Legitimate Property Rights Forgotten in Foreshore
Legitimate Property Rights Forgotten in Foreshore Debate
The New Zealand Business Roundtable opposes the government's plan to stop Maori from pursuing legitimate customary rights to the foreshore and seabed in court, executive director Roger Kerr said.
The Business Roundtable is today releasing its submission on the government's proposal to extinguish private property rights, including Maori customary rights, to the foreshore and seabed.
"The government should allow the court process to run its course," Mr Kerr said.
"Maori customary rights to the foreshore and seabed are property rights that pre-date the introduction of British common law. There is considerable uncertainty as to whether customary title would be granted. That uncertainty cannot be resolved and justice cannot be done unless the courts address the substantive claims before them.
"If private property rights are extinguished, fair compensation would be required in the same way that the taking of land for public works warrants compensation.
"The Business Roundtable believes the foreshore and seabed should generally be publicly owned with open access and use. However, existing private rights to the foreshore and seabed should be upheld. These rights include legitimate Maori customary rights to title and lesser common law rights. Provision should remain for the future issue of new rights where this would be in the overall national interest.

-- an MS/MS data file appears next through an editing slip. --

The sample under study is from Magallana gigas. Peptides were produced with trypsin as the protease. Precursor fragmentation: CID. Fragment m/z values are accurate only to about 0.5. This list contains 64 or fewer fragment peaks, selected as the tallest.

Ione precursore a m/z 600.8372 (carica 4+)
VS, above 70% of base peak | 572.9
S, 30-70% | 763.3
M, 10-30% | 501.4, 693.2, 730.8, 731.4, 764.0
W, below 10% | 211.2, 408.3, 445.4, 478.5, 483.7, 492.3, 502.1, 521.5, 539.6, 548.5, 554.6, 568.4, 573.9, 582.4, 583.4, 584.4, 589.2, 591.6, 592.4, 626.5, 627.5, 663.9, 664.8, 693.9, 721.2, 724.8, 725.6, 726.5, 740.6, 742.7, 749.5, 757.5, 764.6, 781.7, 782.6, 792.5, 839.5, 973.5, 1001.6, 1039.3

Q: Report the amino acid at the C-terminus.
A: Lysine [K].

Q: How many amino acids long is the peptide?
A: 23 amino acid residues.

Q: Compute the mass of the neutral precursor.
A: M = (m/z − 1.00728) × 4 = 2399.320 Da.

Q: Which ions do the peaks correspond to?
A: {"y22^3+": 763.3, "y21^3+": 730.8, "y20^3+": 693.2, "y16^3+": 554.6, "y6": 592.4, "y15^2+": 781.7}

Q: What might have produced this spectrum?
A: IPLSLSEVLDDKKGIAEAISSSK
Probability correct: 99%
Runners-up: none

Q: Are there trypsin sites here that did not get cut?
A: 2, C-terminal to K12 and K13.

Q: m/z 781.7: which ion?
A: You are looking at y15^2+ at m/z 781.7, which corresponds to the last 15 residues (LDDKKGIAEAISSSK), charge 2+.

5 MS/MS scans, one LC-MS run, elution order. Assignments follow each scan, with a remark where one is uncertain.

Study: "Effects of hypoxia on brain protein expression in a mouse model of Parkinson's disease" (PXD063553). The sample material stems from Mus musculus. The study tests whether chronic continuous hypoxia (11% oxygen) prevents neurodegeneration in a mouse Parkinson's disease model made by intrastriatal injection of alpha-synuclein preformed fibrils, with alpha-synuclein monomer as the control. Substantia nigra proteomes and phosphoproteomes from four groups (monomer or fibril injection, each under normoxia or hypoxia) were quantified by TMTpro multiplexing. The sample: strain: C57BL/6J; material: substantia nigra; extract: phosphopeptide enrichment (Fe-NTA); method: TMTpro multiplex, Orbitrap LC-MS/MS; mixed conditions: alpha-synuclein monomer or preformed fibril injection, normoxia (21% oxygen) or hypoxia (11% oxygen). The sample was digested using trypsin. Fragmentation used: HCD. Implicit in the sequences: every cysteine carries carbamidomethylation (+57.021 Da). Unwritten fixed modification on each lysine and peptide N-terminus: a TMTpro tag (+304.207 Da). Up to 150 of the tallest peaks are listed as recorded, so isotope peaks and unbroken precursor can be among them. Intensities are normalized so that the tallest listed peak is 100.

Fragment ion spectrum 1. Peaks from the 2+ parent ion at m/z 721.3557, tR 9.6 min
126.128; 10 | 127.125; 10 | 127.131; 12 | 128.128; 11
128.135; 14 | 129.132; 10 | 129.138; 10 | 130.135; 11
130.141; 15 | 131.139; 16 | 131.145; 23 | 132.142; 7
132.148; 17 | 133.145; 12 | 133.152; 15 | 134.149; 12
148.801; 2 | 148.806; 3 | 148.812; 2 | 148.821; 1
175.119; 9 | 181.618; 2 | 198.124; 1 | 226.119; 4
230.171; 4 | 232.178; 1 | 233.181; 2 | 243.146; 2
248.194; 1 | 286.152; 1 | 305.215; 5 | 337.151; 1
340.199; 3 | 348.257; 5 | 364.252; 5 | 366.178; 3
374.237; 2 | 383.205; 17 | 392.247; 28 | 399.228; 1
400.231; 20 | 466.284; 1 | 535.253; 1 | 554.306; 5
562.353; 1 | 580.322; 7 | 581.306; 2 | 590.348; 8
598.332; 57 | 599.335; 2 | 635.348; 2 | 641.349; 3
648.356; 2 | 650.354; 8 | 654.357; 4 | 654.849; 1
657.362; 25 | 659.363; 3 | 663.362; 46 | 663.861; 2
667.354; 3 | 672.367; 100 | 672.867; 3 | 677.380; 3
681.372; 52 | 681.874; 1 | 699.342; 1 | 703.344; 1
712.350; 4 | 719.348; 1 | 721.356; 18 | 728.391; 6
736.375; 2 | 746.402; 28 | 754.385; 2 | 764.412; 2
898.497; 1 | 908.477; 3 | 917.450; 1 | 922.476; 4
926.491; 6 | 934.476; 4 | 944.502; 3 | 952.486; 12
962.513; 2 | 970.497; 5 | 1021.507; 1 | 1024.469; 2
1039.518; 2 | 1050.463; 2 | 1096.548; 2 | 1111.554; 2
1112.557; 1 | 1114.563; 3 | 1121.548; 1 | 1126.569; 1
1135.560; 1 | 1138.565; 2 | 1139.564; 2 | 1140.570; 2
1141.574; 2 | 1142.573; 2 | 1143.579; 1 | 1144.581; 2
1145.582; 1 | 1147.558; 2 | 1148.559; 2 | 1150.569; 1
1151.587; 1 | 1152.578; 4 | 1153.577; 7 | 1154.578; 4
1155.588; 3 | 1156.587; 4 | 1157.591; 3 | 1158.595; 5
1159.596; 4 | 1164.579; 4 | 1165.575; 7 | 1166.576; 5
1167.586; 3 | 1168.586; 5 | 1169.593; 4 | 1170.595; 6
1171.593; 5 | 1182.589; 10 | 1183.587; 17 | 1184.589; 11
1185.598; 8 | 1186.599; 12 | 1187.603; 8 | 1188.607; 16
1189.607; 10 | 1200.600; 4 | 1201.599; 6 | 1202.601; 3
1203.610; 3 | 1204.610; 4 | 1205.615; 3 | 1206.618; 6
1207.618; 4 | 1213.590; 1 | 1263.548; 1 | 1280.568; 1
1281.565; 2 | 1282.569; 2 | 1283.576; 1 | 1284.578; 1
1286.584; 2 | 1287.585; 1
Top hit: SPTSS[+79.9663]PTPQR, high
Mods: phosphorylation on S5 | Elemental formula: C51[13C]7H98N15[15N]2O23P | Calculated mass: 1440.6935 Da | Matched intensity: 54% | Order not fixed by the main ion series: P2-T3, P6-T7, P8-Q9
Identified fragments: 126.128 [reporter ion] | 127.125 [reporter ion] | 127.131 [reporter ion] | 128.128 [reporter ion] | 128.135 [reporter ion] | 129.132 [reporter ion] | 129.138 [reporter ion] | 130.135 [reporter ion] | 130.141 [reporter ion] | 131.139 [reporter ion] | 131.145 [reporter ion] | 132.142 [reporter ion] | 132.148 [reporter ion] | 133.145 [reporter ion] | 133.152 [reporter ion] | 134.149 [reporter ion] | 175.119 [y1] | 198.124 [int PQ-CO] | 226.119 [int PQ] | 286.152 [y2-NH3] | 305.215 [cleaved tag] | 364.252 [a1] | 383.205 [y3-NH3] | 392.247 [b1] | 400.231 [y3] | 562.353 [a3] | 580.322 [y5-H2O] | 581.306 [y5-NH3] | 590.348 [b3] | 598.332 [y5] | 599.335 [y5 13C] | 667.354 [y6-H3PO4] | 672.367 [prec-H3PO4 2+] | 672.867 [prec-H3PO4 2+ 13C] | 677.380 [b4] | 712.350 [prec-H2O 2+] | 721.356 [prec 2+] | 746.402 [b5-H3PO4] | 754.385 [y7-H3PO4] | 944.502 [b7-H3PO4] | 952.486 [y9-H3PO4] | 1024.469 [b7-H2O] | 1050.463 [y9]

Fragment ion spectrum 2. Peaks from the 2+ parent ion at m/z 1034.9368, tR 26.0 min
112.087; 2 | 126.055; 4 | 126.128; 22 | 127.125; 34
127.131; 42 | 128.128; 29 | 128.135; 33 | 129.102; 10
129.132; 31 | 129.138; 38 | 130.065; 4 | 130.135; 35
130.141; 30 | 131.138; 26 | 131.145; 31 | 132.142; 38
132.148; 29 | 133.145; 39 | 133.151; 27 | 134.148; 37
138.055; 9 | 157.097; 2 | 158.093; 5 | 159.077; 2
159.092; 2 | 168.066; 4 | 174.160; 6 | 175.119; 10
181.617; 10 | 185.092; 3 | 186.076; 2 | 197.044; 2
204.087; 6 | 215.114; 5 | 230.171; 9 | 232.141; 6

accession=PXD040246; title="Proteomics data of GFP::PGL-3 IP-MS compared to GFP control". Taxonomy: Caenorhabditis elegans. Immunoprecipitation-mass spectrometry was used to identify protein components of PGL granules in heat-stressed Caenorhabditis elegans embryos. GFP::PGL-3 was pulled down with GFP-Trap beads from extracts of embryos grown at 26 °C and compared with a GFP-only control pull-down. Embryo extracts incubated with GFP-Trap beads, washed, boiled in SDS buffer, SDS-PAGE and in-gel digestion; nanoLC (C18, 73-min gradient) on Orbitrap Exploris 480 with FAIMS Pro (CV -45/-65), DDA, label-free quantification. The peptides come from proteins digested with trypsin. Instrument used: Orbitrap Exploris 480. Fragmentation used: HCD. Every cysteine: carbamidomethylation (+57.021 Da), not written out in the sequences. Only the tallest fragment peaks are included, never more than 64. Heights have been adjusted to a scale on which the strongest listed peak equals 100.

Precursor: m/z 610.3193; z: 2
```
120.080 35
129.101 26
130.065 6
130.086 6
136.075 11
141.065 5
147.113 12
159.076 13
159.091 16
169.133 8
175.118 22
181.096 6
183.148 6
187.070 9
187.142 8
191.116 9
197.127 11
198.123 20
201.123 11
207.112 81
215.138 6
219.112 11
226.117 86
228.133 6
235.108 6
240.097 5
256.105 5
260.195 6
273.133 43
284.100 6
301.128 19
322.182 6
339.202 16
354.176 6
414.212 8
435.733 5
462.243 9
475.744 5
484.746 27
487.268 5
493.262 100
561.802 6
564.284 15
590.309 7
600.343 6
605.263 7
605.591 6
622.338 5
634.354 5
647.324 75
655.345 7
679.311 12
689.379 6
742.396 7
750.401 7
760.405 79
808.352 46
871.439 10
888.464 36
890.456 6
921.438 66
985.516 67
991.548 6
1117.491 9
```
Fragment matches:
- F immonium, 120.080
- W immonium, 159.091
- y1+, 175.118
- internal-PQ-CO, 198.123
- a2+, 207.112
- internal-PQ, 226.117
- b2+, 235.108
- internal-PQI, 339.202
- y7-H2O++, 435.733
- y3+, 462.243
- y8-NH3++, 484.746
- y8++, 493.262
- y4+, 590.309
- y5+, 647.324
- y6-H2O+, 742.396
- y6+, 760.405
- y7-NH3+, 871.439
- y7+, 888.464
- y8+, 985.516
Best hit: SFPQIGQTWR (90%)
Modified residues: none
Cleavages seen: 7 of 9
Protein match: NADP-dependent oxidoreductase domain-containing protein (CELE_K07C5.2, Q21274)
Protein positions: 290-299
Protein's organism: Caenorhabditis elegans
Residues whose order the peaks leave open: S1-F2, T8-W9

"The Business Roundtable submission argues that the Crown's interests in the foreshore and seabed should remain in public (Crown) ownership. Establishing a new framework to apply to property in the public domain is likely to be costly, both in terms of resources committed and the uncertainty generated. There seems no point in introducing a new legal concept if the objective is simply to guarantee open access and use of the foreshore and seabed that all New Zealanders have generally enjoyed since the 1840s.
"Neither Maori nor other citizens are likely to be persuaded that fudging the issue of ownership rights advances their interests.
"We oppose the establishment of a separate branch of the Maori Land Court to allocate customary rights. This approach risks igniting a new round of claims that would be difficult to sustain at common law and could take decades to settle.
"The overturning of law
that had been relied on for many years is the underlying
cause of the predicament in which government now finds
itself. If there is a case for overturning settled law, this
should be for parliament, not unelected judges, to
consider," Mr Kerr concluded.